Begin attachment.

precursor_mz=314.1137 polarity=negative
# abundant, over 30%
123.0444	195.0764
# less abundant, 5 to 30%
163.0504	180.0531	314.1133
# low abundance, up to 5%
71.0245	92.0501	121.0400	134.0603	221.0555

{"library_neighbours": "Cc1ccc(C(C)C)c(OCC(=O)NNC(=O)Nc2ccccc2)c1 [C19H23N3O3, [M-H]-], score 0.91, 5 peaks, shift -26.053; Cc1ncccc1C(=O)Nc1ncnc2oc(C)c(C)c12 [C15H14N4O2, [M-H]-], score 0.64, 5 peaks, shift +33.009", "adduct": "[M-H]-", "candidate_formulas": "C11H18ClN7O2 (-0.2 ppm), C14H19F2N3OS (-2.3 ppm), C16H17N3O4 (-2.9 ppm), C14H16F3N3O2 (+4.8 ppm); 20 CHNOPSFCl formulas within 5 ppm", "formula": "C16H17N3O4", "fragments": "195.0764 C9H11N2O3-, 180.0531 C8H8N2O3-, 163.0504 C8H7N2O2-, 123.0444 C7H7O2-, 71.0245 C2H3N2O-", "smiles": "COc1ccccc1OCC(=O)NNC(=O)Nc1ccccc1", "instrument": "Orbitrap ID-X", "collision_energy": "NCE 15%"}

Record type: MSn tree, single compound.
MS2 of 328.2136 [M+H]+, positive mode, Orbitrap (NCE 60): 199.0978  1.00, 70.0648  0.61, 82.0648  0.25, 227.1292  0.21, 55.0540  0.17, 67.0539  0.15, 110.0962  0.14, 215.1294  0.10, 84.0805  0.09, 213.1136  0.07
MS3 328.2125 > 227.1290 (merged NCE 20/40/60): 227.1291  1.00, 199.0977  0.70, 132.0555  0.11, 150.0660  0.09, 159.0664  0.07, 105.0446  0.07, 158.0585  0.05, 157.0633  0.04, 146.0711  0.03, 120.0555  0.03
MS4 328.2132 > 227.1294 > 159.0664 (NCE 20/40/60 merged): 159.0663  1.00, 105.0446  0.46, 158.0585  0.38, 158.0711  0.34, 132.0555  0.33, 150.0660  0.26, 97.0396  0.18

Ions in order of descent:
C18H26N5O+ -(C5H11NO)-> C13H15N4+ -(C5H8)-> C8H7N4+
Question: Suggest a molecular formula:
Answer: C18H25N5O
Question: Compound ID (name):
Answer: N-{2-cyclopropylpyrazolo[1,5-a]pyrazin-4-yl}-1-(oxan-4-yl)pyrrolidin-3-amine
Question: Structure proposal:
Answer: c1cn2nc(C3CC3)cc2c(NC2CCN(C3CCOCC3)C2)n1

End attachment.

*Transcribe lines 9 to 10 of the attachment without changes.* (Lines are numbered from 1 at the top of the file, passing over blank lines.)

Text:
Record type: MSn tree, single compound.
MS2 of 328.2136 [M+H]+, positive mode, Orbitrap (NCE 60): 199.0978  1.00, 70.0648  0.61, 82.0648  0.25, 227.1292  0.21, 55.0540  0.17, 67.0539  0.15, 110.0962  0.14, 215.1294  0.10, 84.0805  0.09, 213.1136  0.07